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Players seem to be getting confused on this subject alot.

Refering to Jormag as they/them, isn't about gender. Its because in English its offensive to refer to any sentient being as "it", which is used for objects. Characters who refer to Jormag as they/them are just recognising Jormag in a respectful way.

Its a change in scope from the "forces of nature" view of the past. Because we learned with Kralkatorrik, that's not the case. The entire point of the Kralkatorrik storyline was showing us the truth about the dragons, and why Zhaitan and Modremoth were the way they were. Although Kralkatorrik had the most severe case due to also being tormented from absorbing their energies on top of it.

Jormag is our enemy, but not a piece of trash we should just disrespect at every turn. The Elder Dragons are the life force of Tyria, and our disrespect towards them is alot of what got us into trouble (and almost destroying the world), as Joko pointed out.

But really, why make a mountain out of a mole-hill, then say others are doing the same? Just an FYI, many languages aren't gendered at all, and of those that are many have gender-neutral pronouns.

(And American English isn't even English.)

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Actually, I also have been paying attention to how the translation to German has handled this issue lately. ^^As this non-binary aspect seems to be super important lately for the English writers and is discussed a lot in the community, the translators could not ignore it. However, as stated above, it is pretty much impossible to translate directly to German.Until IBS, they always went with male pronouns by default, because the word dragon itself is gendered male. Even in IBS when the English version had already switched to "they", they stuck with "he" for a bit.Then there was a really strange episode or two, were they actually used the 3rd person plural, which absolutely makes no sense in German in this context and made our characters sound super confused. I don't know if they changed that in a later patch, though.Now, they just avoid pronouns alltogether and always use either "Jormag" or "the Ice Dragon" when normally a pronoun would be used.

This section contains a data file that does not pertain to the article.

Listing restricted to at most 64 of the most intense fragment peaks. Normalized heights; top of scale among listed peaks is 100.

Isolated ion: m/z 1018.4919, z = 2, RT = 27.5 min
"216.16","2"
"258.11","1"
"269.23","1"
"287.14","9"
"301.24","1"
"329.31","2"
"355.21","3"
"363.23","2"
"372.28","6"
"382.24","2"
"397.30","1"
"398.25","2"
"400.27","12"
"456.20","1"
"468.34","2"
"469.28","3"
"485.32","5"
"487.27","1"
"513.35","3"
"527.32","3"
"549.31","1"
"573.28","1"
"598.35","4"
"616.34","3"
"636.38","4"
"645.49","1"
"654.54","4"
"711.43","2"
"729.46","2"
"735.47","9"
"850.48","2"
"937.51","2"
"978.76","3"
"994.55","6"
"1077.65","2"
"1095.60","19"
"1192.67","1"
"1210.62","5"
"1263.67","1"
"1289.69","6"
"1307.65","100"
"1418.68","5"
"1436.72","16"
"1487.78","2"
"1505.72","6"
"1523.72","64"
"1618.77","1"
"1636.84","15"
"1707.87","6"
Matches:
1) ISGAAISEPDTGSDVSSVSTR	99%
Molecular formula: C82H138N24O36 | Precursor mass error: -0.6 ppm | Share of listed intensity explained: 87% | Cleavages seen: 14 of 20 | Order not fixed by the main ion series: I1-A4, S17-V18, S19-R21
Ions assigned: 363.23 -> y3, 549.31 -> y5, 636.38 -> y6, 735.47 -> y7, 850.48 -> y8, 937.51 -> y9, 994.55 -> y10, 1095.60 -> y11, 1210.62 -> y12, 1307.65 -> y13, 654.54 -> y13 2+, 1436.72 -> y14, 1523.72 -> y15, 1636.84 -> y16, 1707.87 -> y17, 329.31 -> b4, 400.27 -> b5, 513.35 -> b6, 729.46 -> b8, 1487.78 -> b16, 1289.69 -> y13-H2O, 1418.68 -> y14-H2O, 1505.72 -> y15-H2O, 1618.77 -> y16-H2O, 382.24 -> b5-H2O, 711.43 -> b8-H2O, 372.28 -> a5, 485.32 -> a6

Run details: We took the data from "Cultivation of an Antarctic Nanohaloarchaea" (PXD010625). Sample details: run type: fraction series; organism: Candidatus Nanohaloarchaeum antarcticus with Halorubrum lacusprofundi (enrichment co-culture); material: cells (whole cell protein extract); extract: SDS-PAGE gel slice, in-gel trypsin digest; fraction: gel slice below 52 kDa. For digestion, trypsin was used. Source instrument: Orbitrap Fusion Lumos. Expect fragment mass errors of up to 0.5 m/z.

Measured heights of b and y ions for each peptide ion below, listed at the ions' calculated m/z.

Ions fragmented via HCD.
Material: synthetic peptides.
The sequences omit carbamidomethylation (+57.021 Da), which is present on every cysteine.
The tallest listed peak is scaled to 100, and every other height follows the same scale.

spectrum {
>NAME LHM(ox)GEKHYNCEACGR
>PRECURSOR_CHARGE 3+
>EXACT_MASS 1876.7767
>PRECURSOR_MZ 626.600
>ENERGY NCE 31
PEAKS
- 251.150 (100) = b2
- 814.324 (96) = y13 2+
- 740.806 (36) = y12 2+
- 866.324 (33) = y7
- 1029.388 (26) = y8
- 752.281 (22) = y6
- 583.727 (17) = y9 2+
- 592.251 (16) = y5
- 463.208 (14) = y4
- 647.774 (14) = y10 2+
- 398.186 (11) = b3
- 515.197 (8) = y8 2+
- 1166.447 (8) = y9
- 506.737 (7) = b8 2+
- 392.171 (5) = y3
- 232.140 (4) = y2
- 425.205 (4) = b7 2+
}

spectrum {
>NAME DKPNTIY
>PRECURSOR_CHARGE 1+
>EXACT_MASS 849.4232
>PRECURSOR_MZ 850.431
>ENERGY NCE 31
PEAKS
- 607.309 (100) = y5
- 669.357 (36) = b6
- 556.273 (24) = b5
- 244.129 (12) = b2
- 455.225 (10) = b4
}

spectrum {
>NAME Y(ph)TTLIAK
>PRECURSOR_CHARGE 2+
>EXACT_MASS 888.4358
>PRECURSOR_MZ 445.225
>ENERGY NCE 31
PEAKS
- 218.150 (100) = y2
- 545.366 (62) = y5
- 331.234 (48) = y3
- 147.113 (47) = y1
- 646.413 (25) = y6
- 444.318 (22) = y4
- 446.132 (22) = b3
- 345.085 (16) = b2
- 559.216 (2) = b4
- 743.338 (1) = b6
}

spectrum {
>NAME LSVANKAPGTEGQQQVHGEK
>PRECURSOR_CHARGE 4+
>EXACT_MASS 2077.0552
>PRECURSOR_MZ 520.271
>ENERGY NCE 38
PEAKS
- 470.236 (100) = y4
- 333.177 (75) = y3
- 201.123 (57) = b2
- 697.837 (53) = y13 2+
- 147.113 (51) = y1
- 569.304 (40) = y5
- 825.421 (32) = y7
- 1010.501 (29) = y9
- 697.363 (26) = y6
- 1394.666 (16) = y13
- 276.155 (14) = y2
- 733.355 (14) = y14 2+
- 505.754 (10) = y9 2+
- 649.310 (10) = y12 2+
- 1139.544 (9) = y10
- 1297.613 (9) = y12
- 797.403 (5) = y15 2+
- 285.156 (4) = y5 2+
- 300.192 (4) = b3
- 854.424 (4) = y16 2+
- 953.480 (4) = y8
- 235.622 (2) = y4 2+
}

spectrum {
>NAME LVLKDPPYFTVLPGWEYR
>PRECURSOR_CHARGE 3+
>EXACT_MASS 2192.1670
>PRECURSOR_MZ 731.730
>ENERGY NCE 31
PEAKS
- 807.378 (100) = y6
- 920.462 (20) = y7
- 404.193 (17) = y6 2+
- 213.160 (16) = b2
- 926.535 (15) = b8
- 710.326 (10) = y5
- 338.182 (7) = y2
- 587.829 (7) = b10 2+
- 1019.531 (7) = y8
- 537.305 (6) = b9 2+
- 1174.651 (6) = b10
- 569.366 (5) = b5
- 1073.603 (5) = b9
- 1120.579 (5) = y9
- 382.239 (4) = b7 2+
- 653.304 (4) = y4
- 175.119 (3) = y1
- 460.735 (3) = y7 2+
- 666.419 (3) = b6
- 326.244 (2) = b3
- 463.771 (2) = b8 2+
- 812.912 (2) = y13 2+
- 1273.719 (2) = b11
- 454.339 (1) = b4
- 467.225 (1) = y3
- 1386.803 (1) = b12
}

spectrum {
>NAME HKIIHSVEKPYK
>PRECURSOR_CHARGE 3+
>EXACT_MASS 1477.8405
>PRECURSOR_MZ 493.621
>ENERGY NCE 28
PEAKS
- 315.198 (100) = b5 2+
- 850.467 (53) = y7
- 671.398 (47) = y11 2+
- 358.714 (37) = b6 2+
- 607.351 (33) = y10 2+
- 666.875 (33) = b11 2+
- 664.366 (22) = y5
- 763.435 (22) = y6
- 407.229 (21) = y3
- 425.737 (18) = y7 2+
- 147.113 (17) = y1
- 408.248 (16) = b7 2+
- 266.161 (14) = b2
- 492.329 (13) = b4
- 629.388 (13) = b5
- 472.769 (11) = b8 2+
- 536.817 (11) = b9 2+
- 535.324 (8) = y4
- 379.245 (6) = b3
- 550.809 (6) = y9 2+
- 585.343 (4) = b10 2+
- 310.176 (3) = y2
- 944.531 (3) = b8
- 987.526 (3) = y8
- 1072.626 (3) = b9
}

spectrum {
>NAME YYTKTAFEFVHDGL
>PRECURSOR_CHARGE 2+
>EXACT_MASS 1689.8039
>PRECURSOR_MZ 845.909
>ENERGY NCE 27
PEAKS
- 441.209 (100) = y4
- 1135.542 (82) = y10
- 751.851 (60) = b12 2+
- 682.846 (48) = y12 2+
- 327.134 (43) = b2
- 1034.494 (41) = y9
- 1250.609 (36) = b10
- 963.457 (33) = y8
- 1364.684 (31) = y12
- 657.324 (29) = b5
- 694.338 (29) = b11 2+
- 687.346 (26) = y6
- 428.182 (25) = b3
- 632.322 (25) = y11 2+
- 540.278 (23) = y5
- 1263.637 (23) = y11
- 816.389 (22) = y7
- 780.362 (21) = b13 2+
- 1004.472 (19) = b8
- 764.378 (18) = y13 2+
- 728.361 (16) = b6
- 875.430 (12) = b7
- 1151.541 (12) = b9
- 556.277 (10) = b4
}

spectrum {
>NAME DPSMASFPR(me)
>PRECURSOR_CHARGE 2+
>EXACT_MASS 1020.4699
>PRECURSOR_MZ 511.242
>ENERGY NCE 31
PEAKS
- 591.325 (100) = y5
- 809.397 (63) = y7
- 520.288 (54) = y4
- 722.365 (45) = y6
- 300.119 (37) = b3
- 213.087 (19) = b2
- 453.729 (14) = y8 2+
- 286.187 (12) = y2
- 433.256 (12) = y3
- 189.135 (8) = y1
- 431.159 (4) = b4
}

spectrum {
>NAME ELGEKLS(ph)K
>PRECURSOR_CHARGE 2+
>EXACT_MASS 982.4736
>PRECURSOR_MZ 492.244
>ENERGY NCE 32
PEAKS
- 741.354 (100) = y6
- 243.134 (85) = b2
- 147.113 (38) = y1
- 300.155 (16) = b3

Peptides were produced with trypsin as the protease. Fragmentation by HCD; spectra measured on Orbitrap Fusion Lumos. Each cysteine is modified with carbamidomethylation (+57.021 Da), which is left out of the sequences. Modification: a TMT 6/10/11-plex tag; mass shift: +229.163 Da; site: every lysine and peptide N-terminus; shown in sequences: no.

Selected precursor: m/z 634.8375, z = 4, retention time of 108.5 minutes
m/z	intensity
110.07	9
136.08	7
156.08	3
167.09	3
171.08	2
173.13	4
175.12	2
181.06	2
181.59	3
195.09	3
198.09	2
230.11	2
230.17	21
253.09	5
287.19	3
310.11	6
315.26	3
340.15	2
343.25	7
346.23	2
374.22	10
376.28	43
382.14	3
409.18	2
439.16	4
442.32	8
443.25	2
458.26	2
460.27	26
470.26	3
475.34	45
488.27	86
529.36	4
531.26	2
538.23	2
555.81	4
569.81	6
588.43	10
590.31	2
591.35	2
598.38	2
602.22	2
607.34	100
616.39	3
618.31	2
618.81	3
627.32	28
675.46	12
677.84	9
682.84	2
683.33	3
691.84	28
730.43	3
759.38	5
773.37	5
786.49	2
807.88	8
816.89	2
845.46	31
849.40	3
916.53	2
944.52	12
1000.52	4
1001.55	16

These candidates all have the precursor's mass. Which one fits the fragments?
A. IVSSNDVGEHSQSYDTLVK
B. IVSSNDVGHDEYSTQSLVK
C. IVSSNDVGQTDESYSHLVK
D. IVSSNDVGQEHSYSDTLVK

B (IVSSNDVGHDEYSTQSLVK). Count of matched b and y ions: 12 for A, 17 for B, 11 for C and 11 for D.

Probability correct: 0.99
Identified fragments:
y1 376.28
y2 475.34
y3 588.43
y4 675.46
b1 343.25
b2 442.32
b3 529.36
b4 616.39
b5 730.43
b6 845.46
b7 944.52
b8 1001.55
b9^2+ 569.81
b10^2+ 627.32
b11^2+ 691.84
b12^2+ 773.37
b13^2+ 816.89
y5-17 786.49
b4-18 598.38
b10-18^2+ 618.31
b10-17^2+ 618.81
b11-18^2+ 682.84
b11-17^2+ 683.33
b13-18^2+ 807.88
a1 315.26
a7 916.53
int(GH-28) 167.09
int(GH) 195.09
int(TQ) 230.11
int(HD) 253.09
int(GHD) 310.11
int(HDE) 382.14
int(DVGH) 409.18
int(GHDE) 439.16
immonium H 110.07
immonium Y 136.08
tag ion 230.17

Not an easy job for the translation. ^^ I also wonder how the Spanish and French teams are handling it.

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@Ashantara.8731 said:

@"pareth.3847" said:I actually assumed that Jormag was male, as he's sometimes referred to as male, at least I seem to remember it that way. And considering what's done to female icebrood, the Jormag worshipping cult isn't very female friendly.

Jormag is voiced by a woman and referred to as "they", which is gender neutral in English.

I assume many translation will go with "it", since there is no gender neutral pronoun in most languages (at least the ones I know; you usually say "he or she" or you use gender neutral references like "the person").

They and them are plural terms in English not really suitable as gender neutral terms in a singular sense due to the confusion they can cause.In the UK we do not use they/them commonly as singular pronouns and for a great deal of people it doesn't sound right at all and they don't like using them in that way.

For the most part it's Americans that use they/them as singular pronouns these days, but they are arguably an exception rather than the rule in the English speaking world.I'm not sure how many European languages have them but there are some that do, Finnish I know does use gender neutral pronouns commonly for everyone.

As far as English goes the most commonly used gender neutral terms I can think of is actually, dude and guys which are used all the time in regular conversation with both genders by both genders.It's not uncommon at all to hear a woman greet a group of female friends by saying "what's up guys"